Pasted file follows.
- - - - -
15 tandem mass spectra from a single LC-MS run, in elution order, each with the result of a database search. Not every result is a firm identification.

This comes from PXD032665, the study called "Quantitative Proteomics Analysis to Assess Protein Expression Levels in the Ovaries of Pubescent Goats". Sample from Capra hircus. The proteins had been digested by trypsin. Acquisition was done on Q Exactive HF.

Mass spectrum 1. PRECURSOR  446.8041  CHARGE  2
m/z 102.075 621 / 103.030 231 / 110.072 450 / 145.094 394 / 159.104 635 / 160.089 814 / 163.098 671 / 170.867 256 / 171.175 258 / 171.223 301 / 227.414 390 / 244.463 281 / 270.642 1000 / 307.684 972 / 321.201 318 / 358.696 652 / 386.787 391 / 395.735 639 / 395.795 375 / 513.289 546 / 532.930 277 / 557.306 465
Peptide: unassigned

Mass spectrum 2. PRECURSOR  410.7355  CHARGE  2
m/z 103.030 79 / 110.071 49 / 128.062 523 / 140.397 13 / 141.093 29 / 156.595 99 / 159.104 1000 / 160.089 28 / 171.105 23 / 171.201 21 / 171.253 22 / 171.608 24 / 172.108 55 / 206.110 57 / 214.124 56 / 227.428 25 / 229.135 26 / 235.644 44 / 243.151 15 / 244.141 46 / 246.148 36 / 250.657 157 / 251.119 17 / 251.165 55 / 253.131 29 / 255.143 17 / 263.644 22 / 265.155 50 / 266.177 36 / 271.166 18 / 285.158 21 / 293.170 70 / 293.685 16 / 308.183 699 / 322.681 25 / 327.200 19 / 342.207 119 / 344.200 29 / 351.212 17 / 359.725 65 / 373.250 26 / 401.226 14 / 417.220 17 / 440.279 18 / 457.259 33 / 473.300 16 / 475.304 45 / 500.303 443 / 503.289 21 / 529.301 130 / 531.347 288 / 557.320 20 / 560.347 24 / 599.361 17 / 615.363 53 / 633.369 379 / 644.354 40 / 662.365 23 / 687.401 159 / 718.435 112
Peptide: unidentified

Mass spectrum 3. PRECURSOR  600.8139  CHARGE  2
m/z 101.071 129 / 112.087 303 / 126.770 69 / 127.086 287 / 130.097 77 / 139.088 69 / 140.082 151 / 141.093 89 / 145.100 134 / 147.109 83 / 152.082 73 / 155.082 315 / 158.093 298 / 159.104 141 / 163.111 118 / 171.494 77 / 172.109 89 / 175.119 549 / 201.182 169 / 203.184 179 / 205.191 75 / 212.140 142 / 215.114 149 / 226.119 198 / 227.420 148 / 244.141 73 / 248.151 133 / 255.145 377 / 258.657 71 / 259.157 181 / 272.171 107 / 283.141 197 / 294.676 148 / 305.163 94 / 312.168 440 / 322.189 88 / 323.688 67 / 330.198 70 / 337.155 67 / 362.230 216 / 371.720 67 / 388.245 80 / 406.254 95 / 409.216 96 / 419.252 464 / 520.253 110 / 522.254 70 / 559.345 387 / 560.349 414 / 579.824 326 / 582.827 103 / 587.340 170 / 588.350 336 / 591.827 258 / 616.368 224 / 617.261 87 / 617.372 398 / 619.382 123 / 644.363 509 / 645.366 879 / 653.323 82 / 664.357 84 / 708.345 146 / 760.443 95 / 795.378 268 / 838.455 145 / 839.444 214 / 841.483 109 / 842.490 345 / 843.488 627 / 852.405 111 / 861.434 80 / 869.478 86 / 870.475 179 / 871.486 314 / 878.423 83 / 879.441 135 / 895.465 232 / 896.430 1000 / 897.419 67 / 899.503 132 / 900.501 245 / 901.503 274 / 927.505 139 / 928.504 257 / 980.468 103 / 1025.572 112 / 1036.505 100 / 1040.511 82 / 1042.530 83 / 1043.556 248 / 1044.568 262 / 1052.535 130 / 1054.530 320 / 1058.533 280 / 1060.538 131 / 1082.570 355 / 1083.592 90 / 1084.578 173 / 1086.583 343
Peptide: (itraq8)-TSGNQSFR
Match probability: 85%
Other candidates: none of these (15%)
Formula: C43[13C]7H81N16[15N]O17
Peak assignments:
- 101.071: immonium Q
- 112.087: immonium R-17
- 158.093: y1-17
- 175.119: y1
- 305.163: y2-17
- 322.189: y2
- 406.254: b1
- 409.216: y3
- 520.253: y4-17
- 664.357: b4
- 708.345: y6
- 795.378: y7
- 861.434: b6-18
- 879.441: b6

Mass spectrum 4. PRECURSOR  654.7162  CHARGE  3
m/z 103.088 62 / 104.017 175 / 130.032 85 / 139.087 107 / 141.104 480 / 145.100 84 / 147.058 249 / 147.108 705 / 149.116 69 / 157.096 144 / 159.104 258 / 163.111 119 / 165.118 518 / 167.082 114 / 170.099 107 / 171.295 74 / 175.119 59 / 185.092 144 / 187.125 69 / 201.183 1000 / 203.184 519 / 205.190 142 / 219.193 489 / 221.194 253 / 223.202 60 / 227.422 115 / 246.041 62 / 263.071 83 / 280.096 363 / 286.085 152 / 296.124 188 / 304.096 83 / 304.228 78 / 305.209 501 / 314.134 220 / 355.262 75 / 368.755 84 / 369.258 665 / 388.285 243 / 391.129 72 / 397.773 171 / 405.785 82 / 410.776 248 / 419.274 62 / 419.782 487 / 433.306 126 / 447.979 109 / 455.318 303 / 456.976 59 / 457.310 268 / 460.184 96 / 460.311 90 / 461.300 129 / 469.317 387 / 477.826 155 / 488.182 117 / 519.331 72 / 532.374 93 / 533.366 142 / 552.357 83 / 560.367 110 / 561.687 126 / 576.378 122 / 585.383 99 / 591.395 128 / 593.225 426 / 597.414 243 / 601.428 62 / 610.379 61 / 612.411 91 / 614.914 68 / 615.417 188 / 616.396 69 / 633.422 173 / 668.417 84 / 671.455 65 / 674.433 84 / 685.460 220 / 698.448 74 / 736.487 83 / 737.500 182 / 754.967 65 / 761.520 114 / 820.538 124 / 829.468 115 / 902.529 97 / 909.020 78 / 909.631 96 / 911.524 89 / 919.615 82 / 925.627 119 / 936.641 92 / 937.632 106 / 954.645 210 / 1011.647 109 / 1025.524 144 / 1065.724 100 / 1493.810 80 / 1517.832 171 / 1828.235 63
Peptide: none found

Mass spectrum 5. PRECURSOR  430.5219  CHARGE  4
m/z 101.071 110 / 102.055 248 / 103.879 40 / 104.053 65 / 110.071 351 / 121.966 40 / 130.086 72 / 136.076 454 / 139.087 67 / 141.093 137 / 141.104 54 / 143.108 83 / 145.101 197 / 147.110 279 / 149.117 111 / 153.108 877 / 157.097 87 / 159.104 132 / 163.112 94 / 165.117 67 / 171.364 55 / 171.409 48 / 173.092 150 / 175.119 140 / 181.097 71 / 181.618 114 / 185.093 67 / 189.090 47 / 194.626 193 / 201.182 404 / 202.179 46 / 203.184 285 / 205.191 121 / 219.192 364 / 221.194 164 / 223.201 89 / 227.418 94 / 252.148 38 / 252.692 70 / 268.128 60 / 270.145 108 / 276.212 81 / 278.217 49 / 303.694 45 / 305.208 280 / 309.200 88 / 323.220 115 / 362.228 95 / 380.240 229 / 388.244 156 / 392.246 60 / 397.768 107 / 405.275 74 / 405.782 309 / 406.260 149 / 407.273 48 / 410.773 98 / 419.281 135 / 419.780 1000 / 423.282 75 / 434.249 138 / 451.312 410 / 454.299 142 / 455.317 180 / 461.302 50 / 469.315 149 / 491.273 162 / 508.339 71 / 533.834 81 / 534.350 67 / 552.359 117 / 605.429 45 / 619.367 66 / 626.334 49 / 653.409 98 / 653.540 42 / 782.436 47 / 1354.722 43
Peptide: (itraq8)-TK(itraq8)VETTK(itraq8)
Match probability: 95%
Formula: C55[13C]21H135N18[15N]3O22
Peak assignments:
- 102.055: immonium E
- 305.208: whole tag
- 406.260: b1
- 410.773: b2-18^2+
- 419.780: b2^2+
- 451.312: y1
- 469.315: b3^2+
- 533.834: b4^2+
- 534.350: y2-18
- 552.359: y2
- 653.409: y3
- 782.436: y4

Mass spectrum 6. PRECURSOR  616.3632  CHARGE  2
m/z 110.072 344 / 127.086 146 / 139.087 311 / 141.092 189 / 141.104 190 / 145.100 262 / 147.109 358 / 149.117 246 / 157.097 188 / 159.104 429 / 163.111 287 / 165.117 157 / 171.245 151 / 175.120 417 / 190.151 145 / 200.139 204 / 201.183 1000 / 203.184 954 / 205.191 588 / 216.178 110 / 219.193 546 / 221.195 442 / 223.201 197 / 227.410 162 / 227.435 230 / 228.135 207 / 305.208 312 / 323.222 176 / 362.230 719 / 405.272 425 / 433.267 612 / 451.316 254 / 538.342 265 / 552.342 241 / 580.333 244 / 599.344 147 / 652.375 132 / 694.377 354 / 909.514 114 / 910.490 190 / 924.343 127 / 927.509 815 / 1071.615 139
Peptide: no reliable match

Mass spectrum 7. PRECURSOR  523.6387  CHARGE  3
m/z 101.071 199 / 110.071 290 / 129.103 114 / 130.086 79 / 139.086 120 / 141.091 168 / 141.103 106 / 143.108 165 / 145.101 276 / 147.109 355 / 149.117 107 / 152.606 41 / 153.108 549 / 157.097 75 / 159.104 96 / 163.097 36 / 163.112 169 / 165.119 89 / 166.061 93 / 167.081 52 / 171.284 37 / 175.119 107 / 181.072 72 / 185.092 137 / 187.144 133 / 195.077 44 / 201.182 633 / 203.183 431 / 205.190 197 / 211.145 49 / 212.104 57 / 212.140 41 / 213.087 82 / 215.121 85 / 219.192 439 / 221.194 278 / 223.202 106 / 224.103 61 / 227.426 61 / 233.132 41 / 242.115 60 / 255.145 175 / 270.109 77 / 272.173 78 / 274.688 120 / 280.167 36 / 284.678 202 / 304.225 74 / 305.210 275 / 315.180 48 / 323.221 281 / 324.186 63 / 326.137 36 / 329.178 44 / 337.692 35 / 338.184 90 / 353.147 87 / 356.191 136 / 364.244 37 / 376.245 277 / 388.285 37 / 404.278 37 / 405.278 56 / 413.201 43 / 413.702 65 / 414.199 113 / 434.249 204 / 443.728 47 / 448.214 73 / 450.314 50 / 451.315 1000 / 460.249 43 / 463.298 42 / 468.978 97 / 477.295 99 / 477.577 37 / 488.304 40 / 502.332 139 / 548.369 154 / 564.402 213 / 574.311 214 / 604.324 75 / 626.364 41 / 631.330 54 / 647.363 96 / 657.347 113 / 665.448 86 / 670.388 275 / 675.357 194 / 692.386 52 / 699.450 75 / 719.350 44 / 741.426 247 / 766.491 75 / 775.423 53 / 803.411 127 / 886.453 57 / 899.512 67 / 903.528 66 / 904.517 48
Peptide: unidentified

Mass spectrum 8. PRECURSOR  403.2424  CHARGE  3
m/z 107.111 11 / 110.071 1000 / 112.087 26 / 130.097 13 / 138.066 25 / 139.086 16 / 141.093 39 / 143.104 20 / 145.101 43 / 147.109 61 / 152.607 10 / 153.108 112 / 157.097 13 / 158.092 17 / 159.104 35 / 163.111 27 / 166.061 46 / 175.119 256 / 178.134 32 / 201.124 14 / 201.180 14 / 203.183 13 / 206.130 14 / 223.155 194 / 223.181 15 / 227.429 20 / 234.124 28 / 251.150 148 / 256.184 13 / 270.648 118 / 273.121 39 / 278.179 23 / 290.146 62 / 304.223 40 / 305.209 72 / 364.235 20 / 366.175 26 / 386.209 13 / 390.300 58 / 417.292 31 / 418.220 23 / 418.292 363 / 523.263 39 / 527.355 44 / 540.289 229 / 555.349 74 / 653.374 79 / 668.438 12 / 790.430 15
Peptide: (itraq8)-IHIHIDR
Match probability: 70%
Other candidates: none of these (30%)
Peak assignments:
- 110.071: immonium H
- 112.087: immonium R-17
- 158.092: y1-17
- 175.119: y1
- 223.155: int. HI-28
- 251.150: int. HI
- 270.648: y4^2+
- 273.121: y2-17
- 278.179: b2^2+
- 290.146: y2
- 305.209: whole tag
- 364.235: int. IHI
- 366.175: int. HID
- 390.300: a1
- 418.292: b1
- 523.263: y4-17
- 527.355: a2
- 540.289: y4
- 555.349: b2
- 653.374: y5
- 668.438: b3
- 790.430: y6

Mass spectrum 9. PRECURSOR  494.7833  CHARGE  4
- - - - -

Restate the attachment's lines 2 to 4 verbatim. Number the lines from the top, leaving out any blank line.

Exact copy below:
This comes from PXD032665, the study called "Quantitative Proteomics Analysis to Assess Protein Expression Levels in the Ovaries of Pubescent Goats". Sample from Capra hircus. The proteins had been digested by trypsin. Acquisition was done on Q Exactive HF.

Mass spectrum 1. PRECURSOR  446.8041  CHARGE  2
m/z 102.075 621 / 103.030 231 / 110.072 450 / 145.094 394 / 159.104 635 / 160.089 814 / 163.098 671 / 170.867 256 / 171.175 258 / 171.223 301 / 227.414 390 / 244.463 281 / 270.642 1000 / 307.684 972 / 321.201 318 / 358.696 652 / 386.787 391 / 395.735 639 / 395.795 375 / 513.289 546 / 532.930 277 / 557.306 465